Second year Tech Journey students program robots to play soccer or navigate in a maze using Scratch and Python Thursday at Des Moines’ Central Campus.
For the second summer, the hallways of Des Moines’ Central Campus have echoed with the sounds of about 40 middle school students, if only for a few days.
The second annual Tech Journey camp wrapped Friday afternoon at the school with a presentation and student show and tell open to parents, media and community members.
“There’s a big talent gap for women, blacks and Latinos and we intend to play our part closing that gap right here in Iowa,” Tech Journey organizer Tony Kioko told the crowd.
And it seems to be working.
Anecdotally, Kioko says one student liked the camp’s 3D modeling session so much, he’s started considering a job in the field. Another posited that in 10 years he’d be back at Tech Journey as a mentor, even offering to buy lunch for the program, something Kioko says he’ll remind him of then.
On paper, Tech Journey’s program seems to be making a difference as well.
Between the first and second year, 16 of the 18 returning students said they’ve become more familiar with computer programming basics since last year, according to a survey given by Tech Journey. Seventeen said they’d worked with Scratch, a free programming language where you can create interactive stories, games and animations, at least a little bit since last attending a Tech Journey camp.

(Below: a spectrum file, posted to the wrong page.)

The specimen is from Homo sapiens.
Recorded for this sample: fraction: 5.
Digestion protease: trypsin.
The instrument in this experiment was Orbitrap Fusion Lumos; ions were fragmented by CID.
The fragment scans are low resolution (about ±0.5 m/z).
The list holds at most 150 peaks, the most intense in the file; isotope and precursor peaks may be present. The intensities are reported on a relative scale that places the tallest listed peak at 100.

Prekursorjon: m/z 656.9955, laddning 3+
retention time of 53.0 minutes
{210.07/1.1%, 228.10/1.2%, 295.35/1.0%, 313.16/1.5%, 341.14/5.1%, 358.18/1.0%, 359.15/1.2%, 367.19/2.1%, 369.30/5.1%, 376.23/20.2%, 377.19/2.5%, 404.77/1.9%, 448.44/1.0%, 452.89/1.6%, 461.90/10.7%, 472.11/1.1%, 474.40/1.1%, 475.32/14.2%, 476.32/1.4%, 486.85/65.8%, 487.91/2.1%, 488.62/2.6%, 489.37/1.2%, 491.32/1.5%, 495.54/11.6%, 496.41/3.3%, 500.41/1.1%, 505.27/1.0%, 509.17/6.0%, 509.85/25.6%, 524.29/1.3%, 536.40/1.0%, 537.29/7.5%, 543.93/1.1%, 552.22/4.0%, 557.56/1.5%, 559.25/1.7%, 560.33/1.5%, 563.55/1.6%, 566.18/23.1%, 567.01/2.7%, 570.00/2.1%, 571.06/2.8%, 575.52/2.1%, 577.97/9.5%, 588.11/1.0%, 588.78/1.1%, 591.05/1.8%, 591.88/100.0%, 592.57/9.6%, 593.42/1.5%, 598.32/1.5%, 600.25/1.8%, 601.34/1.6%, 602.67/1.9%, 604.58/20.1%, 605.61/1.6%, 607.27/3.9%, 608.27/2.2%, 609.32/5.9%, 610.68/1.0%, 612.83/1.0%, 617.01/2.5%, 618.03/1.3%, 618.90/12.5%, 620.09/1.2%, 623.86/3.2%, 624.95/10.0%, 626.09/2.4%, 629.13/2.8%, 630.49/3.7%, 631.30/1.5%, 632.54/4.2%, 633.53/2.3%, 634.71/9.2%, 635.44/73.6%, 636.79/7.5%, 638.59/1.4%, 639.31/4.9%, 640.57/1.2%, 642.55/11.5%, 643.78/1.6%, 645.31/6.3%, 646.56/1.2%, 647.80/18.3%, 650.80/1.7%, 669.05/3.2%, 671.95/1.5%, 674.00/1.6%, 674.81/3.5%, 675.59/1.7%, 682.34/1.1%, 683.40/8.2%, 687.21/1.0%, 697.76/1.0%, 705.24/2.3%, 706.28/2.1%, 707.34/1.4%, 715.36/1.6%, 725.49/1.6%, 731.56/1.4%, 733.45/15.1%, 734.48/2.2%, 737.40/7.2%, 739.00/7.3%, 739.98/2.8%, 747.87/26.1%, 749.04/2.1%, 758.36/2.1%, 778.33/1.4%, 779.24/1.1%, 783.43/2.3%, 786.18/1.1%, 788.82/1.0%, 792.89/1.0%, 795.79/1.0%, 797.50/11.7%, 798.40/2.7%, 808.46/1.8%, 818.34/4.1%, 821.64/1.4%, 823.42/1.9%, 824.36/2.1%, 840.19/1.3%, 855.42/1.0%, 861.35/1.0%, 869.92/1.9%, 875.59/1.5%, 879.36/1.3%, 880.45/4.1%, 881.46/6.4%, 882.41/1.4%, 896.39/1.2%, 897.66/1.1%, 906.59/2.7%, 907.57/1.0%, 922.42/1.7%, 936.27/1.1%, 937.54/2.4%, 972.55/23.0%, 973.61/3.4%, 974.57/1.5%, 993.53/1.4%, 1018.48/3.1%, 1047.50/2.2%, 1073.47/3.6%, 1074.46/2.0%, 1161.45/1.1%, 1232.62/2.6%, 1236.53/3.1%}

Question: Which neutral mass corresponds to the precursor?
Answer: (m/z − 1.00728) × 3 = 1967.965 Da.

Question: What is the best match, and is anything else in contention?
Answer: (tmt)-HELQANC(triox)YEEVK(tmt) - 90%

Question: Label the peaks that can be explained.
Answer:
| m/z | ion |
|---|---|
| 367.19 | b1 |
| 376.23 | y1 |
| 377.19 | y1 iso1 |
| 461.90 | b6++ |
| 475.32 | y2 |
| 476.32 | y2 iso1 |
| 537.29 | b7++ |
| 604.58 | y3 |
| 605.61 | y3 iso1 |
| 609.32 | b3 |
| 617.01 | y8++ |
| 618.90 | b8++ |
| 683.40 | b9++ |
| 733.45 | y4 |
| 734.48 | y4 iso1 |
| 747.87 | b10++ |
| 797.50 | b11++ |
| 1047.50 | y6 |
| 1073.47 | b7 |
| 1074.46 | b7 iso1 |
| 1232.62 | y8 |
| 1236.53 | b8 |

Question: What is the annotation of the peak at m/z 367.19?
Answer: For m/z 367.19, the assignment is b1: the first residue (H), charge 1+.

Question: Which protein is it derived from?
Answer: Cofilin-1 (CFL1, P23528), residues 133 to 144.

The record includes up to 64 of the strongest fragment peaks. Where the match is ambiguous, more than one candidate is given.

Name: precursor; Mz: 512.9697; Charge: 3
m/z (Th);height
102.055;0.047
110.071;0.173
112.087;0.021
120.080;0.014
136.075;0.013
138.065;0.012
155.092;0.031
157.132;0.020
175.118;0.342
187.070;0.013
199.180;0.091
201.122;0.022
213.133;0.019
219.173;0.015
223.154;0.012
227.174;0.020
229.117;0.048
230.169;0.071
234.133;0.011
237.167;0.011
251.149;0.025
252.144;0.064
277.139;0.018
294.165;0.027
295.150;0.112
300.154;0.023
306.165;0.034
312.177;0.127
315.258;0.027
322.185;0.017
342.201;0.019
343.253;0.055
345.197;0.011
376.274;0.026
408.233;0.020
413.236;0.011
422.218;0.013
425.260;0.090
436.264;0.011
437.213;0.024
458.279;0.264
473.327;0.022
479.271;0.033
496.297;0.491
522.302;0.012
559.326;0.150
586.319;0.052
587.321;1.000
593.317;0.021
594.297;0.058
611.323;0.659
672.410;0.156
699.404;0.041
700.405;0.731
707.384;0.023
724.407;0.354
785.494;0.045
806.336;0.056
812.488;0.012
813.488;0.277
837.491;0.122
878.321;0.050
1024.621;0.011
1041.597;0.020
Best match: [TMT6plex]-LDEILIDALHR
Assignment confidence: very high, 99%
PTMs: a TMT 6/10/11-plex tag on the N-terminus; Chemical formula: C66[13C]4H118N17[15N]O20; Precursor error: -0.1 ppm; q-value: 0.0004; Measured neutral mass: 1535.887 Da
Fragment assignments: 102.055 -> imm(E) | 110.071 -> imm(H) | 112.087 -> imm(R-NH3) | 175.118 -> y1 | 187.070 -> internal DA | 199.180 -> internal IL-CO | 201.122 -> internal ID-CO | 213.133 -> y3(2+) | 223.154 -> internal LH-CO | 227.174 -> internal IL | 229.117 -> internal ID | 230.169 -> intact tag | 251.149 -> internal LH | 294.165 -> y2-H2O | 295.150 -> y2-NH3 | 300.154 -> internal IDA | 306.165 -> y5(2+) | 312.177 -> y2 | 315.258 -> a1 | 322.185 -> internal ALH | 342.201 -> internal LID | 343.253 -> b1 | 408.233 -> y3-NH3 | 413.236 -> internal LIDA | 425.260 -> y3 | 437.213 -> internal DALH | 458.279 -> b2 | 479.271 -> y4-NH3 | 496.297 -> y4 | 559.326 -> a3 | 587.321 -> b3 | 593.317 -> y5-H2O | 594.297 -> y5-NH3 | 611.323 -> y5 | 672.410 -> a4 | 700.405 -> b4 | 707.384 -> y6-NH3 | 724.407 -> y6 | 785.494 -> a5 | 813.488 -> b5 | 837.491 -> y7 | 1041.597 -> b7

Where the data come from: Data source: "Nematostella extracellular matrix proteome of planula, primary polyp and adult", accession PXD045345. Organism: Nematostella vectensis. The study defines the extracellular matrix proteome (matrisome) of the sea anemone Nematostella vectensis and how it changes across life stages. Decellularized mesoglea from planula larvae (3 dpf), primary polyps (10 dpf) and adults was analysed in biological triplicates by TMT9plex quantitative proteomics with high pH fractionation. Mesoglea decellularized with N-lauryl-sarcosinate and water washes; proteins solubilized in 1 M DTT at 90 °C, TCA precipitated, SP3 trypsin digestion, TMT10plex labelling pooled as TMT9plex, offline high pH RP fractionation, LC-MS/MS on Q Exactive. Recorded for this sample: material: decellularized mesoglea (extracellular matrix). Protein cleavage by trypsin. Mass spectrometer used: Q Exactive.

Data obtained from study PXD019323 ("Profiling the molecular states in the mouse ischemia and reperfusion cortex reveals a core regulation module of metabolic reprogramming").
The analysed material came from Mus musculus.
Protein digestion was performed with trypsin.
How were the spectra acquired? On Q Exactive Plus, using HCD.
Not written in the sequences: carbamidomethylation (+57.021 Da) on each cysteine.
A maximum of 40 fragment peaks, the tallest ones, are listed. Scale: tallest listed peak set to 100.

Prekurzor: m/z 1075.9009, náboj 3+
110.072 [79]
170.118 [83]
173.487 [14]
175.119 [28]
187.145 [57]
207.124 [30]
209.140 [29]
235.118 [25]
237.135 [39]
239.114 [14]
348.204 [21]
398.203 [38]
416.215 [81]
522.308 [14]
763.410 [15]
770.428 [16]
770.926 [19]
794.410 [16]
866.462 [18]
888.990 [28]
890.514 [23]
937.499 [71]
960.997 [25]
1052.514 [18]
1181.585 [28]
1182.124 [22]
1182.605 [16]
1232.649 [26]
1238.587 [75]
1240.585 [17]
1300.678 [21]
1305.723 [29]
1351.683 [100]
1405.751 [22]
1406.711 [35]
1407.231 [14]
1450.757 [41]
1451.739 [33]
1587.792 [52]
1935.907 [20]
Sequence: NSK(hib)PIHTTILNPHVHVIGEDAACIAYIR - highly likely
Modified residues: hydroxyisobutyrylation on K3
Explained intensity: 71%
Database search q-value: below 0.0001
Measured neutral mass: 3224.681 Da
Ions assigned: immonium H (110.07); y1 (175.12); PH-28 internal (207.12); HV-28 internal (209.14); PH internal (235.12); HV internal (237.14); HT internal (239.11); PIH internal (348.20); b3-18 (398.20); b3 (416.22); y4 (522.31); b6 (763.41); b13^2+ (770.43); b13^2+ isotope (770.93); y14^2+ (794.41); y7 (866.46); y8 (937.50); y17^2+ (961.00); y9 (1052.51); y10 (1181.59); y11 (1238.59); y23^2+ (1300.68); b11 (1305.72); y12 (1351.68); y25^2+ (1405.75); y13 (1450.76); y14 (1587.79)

Inversely, only one of the 22 first-year students said they’re familiar with computer programming basics.
The changes are enough for Tech Journey’s organizers to say they’re seeing success with the program. By giving each student their own laptop to keep through the year, the program ensures it’s not simply a one-time opportunity but rather a recurring commitment to these Des Moines students through high school.
The camp—created as a way to help empower Des Moines students with limited access to resources to take an interest in technology—began Tuesday morning with a keynote from Dwolla founder and CEO Ben Milne.
From there the students were divided into two groups—first and second year students. The first year students learned basic programming, like Scratch, while the group returning from last year’s camp learned how to build apps with Python, another programming language.
Throughout the week members of the larger business and tech community visited the camp, bringing Google Glass, a 3D printer and even an iPad controlled drone with them.
Lt. Governor Kim Reynolds also spoke at the camp’s closing ceremony Friday, urging students to take full advantage of the growing opportunities in the STEM field.
“There are so many opportunities for careers in STEM disciplines, especially right here in Iowa,” she said.
Reynolds says that by 2018 there are projected to be as many as 72,000 new STEM jobs in the state.
Read more about the second year of Tech Journey: “Tech Journey returns for second year with more students, stronger mission.”
Credits: Camp photo from Tech Journey on Twitter.